Creating Your Own PowerShell Command

atomic powershellLast week, I posted a PowerShell function that you could use as an accelerator to create your own PowerShell tools. My tool takes command metadata from an existing PowerShell cmdlet and gives you the structure to create your own tool wrapped around what is in essence a proxy function.

The advantage, besides saving a lot of typing, is that by using a proxy function you can take advantage of the wrapped cmdlet’s features and parameters. But perhaps it would help to see an example. With the Get-CommandMetadata function loaded into the PowerShell ISE, I run this command:

Instead of using CDXML, or writing my own function to call Get-Cimstance, I’m going to create a proxy to Get-Ciminstance that designed to retrieve operating system information. Here’s what I start with.

As with any PowerShell scripting project, you have to think about who will run your command and what expectations they might have. In my example, I simply want to be able to specify a computer name or a CIM Session and retrieve information from the Win32_Operatingsystem class. So to begin with I can delete all the parameter definitions except Computername and CIMSession. I’ll also keep the OperationTimeOut parameter just in case. As you can see in the code sample, Get-CimInstance also has a number of parameter sets. Again, I can delete references to ones I’m not going to use.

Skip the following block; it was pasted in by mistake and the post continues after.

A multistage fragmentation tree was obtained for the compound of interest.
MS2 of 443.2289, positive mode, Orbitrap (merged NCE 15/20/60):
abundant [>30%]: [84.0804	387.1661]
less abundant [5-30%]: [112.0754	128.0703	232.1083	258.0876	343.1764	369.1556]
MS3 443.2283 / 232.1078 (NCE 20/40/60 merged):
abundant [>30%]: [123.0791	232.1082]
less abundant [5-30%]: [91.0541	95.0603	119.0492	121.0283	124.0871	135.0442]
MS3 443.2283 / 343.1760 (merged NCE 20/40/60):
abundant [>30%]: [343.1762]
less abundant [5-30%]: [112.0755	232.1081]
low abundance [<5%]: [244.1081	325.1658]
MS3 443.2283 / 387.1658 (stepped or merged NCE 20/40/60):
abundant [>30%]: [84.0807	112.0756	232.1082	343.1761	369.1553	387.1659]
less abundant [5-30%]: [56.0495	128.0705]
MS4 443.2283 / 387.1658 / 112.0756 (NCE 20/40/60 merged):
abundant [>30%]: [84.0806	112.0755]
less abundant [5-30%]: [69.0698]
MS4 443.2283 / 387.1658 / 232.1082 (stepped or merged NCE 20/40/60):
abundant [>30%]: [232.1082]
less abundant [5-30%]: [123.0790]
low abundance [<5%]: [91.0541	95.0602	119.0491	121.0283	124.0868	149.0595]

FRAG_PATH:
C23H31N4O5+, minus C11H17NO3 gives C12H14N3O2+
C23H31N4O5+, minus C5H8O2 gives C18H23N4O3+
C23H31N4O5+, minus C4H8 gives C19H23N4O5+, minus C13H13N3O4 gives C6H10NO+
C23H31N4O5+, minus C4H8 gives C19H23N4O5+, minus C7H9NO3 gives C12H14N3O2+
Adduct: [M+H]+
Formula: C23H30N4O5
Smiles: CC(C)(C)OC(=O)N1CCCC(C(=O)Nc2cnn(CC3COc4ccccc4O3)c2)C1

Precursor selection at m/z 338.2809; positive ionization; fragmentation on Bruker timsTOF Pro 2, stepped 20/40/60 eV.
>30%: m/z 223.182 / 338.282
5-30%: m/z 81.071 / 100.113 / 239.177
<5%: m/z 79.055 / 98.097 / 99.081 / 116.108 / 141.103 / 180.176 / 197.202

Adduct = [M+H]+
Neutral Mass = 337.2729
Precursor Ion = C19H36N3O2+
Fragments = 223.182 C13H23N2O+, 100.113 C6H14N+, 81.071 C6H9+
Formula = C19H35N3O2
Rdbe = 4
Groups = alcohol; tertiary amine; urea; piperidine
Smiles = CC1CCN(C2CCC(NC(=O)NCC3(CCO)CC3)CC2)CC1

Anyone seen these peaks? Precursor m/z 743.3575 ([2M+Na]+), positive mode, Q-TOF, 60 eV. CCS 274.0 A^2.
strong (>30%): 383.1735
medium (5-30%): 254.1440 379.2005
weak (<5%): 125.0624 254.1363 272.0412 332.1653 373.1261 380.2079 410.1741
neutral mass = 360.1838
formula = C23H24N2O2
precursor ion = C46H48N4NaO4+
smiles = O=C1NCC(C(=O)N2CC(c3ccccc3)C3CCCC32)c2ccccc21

Here’s my revised parameter definition.

One change I made was to give the computername a default value for the local computer. I amd doing this so that the PSComputername property will always have a value.

But you may be wondering, what about the classname? This is where the fun begins. I am going to hard-code other parameters into the function.

When the wrapped command is executed it will use these values which is what I want. At this point, I could save the function and run it. But the output would be the same as if I had run Get-Ciminstance and I have a specific output in mind. Here’s how.

First, copy and paste a new version of the $scriptCmd line. Comment out the original line.

What I need to do is create my own script command, which must be a single pipelined expression.

I still want the wrapped Get-Ciminstance command to run but then I’m going to pipe the results to Select-Object and specify some custom properties. That is the extent of my major changes, although I also will add some additional Write-Verbose lines for tracing and troubleshooting. After updating comment based help, here’s my final command.

Now to test it out:

I can specify a computername:

Or use CIMSessions.


I didn’t have to write any code to use the CIMSessions. I let the wrapped cmdlet handle everything for me. The end result is that I now have a very complete PowerShell tool that didn’t take much time to create. I probably spent more time getting the comment-based help written than anything.

Hopefully this gives you an idea of how to take your PowerShell toolmaking to the next level.